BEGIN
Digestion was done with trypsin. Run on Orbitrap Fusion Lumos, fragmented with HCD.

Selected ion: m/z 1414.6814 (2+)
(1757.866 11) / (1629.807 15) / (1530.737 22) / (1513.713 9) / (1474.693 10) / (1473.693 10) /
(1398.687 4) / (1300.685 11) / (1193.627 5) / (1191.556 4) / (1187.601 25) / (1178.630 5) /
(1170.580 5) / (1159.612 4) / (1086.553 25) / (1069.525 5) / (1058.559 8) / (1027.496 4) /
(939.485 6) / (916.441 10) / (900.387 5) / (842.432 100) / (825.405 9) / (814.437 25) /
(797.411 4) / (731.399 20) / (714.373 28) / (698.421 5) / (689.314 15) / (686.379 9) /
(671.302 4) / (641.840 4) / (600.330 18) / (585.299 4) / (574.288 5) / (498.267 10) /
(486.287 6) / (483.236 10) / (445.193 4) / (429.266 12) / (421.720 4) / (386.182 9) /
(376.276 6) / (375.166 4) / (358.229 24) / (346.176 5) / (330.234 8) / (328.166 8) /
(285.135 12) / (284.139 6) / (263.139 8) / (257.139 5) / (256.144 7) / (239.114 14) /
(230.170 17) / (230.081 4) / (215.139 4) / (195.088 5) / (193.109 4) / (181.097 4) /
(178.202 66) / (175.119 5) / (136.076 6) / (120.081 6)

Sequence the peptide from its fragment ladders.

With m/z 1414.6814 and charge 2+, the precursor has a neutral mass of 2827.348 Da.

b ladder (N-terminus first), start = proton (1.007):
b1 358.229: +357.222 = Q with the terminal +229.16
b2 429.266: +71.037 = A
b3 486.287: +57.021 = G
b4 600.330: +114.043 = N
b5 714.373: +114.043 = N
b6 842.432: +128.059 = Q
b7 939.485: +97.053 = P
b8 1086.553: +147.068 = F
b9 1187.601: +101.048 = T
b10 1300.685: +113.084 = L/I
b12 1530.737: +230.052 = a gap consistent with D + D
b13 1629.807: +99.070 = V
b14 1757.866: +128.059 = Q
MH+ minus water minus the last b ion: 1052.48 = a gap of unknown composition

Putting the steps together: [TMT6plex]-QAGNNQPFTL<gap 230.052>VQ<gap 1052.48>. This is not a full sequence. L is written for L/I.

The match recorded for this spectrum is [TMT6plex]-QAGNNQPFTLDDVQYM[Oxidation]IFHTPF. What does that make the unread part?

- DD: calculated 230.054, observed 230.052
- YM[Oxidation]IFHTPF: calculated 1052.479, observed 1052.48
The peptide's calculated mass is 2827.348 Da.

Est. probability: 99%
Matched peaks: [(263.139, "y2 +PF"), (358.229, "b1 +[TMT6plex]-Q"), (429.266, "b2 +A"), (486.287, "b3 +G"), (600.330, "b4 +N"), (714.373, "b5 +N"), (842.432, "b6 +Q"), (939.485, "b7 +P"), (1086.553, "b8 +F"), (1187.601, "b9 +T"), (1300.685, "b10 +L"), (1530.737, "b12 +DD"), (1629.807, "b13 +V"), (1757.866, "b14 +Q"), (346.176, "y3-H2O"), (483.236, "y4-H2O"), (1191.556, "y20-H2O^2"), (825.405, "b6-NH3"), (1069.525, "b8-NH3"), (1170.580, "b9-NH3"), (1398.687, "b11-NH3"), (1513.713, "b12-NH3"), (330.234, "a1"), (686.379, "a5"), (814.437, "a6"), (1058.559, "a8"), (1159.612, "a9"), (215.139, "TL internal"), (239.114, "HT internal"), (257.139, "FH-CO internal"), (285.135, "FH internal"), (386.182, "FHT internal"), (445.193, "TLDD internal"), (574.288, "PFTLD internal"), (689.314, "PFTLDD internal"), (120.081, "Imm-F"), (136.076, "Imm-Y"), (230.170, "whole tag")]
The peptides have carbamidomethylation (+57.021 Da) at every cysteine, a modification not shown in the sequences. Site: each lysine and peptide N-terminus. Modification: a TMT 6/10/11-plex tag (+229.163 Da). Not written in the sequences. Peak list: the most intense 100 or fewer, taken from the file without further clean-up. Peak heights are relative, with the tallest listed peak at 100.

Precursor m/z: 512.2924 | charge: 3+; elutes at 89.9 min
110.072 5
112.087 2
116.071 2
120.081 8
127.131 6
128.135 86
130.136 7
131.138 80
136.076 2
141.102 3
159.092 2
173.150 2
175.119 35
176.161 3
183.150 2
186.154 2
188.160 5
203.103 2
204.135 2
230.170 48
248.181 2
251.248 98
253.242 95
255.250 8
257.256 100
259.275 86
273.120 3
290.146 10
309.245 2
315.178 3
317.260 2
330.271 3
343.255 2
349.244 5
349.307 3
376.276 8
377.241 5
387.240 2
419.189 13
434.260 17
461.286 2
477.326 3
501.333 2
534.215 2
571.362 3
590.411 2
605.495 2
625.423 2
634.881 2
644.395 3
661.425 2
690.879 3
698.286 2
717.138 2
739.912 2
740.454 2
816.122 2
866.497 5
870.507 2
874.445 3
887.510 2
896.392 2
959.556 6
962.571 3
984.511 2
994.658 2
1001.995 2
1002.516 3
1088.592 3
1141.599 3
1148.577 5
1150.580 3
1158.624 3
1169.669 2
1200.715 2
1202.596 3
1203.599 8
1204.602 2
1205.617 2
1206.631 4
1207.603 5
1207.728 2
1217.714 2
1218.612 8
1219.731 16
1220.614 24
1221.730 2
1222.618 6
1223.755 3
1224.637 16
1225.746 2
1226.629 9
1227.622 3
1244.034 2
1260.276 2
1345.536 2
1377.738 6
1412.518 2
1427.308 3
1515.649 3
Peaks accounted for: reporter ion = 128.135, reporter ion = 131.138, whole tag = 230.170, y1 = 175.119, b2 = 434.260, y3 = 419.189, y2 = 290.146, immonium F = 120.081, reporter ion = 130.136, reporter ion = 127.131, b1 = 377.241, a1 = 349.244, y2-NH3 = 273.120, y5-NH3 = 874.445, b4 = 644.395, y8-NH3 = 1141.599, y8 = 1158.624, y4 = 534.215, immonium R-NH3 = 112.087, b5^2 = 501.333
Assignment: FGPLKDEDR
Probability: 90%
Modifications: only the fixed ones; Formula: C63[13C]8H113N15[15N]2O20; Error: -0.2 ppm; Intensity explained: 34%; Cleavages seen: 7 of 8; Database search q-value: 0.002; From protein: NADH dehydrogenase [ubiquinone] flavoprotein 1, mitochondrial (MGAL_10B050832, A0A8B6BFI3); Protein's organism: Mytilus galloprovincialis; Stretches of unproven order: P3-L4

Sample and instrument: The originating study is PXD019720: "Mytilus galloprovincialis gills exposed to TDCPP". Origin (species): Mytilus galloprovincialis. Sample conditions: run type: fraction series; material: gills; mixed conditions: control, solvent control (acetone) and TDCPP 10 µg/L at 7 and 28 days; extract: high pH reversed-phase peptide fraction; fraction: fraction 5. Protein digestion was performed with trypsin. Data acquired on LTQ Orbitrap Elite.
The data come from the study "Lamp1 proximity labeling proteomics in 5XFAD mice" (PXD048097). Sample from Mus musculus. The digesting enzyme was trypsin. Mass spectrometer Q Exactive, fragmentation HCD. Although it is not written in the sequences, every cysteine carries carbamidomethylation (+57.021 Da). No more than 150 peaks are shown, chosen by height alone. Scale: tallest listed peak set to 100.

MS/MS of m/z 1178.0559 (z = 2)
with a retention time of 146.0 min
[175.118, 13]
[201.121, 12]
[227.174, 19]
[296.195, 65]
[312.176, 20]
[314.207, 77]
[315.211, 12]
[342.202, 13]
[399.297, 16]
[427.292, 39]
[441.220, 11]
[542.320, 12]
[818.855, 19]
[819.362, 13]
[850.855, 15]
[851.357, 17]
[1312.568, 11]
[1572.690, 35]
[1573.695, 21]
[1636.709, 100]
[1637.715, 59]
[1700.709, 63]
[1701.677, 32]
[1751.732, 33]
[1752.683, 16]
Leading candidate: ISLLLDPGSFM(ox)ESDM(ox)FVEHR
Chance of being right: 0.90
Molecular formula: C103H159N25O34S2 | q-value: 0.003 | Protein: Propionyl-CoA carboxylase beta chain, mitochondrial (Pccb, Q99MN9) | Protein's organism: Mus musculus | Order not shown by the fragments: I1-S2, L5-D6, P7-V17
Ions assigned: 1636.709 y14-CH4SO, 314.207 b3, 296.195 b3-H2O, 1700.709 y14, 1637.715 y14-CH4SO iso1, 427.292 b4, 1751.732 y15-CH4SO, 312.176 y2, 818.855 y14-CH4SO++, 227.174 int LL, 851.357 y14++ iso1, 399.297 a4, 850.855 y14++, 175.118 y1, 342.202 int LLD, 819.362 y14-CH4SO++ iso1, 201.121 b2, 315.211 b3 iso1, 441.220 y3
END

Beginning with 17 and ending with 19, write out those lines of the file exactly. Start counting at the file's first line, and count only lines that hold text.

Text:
b1 358.229: +357.222 = Q with the terminal +229.16
b2 429.266: +71.037 = A
b3 486.287: +57.021 = G